Anything. Companies that employ Dartmouth graduates are generally not looking for specific area knowledge, but general skills and competencies. These include critical thinking, writing, and articulation; developing the right question; researching a question and understanding the implications of its findings; working through ambiguity; developing conclusions based on limited or incomplete evidence; and making arguments in writing or through presentations. Since these are precisely the skills that studying history develops, majoring in history gives you unparalleled critical thinking and writing skills and lays a strong foundation for a diverse array of career paths. Our graduates enter all fields including law, consulting, journalism, media, tech, healthcare, non-profit work, film and television, social justice and activism, graduate study, politics, public history and museum work, and education. For more information, the American Historical Association recently released a small booklet entitled "Careers for History Majors".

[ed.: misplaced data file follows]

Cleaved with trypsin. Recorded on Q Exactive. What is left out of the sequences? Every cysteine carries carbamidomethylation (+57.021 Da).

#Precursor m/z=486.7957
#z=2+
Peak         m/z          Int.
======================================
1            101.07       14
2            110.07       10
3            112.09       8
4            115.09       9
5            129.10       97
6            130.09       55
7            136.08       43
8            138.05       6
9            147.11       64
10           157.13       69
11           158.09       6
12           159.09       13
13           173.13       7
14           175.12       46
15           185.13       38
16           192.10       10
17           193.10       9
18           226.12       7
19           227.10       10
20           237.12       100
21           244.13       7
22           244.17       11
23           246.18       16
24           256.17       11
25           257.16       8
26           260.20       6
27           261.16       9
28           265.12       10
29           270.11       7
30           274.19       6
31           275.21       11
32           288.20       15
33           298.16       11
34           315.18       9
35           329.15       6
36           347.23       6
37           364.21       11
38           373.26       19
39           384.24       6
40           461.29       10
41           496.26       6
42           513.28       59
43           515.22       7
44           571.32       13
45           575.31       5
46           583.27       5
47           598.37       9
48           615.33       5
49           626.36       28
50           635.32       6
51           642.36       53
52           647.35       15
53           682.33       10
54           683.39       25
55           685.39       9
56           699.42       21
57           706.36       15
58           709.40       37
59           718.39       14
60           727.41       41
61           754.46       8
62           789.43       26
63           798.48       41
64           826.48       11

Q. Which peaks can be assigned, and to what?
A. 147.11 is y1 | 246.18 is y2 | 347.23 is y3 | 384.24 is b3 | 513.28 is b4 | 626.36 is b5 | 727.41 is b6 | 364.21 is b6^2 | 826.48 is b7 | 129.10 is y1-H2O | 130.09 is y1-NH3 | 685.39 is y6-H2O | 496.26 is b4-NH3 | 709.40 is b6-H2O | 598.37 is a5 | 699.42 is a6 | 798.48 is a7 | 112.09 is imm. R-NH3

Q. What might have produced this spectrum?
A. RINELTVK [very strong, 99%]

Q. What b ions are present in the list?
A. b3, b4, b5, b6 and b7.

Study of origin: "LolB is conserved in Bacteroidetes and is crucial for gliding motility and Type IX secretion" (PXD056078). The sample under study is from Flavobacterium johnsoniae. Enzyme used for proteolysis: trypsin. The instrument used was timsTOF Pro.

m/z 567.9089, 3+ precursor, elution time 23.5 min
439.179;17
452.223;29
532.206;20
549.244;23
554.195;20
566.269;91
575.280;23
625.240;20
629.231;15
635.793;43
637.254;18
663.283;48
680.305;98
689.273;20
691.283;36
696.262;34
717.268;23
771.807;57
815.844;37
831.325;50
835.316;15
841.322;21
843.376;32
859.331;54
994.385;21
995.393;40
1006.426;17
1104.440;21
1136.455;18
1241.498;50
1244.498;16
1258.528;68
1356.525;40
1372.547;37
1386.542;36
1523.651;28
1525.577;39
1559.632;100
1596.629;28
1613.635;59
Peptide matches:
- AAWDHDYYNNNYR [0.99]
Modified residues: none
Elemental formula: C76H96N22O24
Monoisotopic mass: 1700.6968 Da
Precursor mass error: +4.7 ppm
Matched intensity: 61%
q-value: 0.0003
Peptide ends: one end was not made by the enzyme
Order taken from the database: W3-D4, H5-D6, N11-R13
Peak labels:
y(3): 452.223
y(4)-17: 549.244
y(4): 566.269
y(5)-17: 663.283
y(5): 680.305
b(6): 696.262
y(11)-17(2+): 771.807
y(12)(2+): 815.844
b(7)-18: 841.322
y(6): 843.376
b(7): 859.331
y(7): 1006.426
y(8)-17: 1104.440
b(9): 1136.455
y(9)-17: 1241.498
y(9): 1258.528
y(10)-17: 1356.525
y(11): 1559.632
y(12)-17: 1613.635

The history department is located in Carson Hall, connected to Baker Berry Library. The department administrator, Bruch Lehmann (firstname.lastname@example.org) is in Carson 311. For questions about classes and the major, you can contact the department's Vice Chair, Prof. Jennifer Miller (Jennifer.email@example.com), whose office is Carson 410.